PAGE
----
Why has so much anger and confusion been allowed to grow after the Californian band's late pull out?
£91. Yes, £91! That’s how much the gig ticket cost. It was a figure I initially scoffed at when I read how much the Red Hot Chili Peppers were charging for their 1 July 2022 set in Glasgow’s Bellahouston Park. My attendance was immediately ruled out considering it was around three times higher than what I’d paid to see them put in a lacklustre performance at Edinburgh’s Murrayfield Stadium in June 2004 and that I’d only really be going for nostalgic purposes anyway!
You see, my teenage years saw an unhealthy obsession with their music and in particular 1999’s Californication, 2002’s By the Way and 2006’s Stadium Arcadium. As I approached my twentieth birthday things changed. My love for the Californian funk-rock band rapidly declined, finding a more relatable solace in Radiohead, The Smiths, Arctic Monkeys and Interpol. My days of seeing them live were over.
Then, seemingly out of the blue, my mate sent us a message asking if I’d like to attend. His reason being that his favourite artist Anderson .Paak was supporting the act and that he didn’t play Scotland very often. Made sense. Having been deprived of summer outdoor gigs and the potential of a, erm, sunny day drinking beer in Glasgow (FYI it hit the lofty heights of 19 degrees...), I was more easily won over than predicted.
As the days, weeks and months passed, I woke up on the morning of the gig with quiet excitement for the day ahead. Then I checked my phone. Big mistake. As I rubbed my sleepy eyes awake, my home screen was alive with messages regretfully proclaiming that the Red Hot Chili Peppers were having to cancel their Glasgow performance due to “illness”. From being unfussed a few months prior, suddenly a wave of disappointment gripped me. Judging by the thousands of comments on their Facebook post and Twitter feed, I wasn’t the only one.
Fans and support acts let down
I suddenly became aware that it wasn’t just locals who'd been let down, with tonnes of people travelling from the length and breadth of the UK and further afield to attend. Most of them were in Glasgow already and at odds with what to do with themselves. My mate and I met up anyway and headed into Glasgow city centre. As we sat drinking our Cuba Libres in Cuba de Revolution, the number of tourists proudly floating around in RHCP t-shirts became noticeable. We’d later speak to a Welsh fan and a Scandanavian couple who’d made the wasted journey, all heavily frustrated at the situation.
As the night wore on, we became aware that support act Anderson .Paak was in fact in Glasgow playing with fellow support act Thundercat at a last-minute show at Saint Lukes and later tracked him down to Corinthians Club in the city’s Merchant City. As we loitered around like a couple of sheepish fanboys, we eventually got the chance to speak to the rapper himself and a member of his band (The Free Nationals). However, they remained tight-lipped as to why the Red Hot Chili Peppers had cancelled, revealing that the vague “illness” line was the only excuse they’d heard too. It later transpired that the Californian band hadn’t even travelled to Glasgow, leaving both support acts in the lurch.
Over the weekend, no further information was provided and the more time passed, the more anger rose amongst those who had bought tickets. In fairness, Red Hot Chili Peppers bassist Flea even replied to one Tweet from a fan who’d travelled across the world for the gig, but his offer to “play our hearts out with every fiber of our beings”, whilst well meaning, didn’t address the fact so many had poured out hundreds if not thousands of pounds to see the band for them to be left out of pocket.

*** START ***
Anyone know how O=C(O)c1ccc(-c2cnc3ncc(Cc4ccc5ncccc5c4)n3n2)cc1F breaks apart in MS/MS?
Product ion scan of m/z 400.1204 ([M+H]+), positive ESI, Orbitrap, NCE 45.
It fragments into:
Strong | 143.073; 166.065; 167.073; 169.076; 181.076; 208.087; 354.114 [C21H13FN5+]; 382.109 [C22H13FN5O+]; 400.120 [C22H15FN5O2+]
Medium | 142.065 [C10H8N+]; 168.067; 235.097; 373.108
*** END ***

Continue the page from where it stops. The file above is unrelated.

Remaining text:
Conspiracy theories arise
In a further plot twist, the band headlined the Rock Werchter festival in Belgium just two days after cancelling and even announced new tour dates for 2023 in Australia. Suddenly, many of those who had been understanding at the "illness" line were now not so empathetic, flooding each official Tweet, Facebook and Instagram to demand more information. With it being almost a week since their cancellation and no further update provided to the Glasgow gig, fans have been quick to come up with their own theories as to why the concert didn’t go ahead.
To be taken with a pinch of salt of course, but poor ticket sales was one theory you could read on social media and on online forums, many now believing the band’s account of “illness” to be exaggerated (which is hard to clarify, of course). Some even blamed Glasgow and Scotland itself, the terrible transport situation and the train crisis engulfing the country ensuring less and less people were eager for big outdoor events. Questions were now being asked about whether the Red Hot Chili Peppers simply wanted to avoid the embarrassment of poor crowd attendance. This reason was given further credence when Guns N’ Roses cancelled their Glasgow Green gig a few days later for a similar illness reason.
It's important to state that the above are just theories and we have no reason to disbelieve the official account. What is clear though is how poor the communication has been since the cancellation and frustrations mounting from their fanbase as a result.
Red Hot Chili Peppers vowed within their cancellation message to return to Glasgow and there’s little reason to not believe that they will do so either at the end of the summer or next year. However, the silence from the band has simply allowed rumours and conspiracies to spread, and the longer it remains fans will start chasing refunds. Refund or not, the cancellation was gutting to thousands of fans who simply deserve better than to be kept in the dark. £91 is too much money for a gig anyway!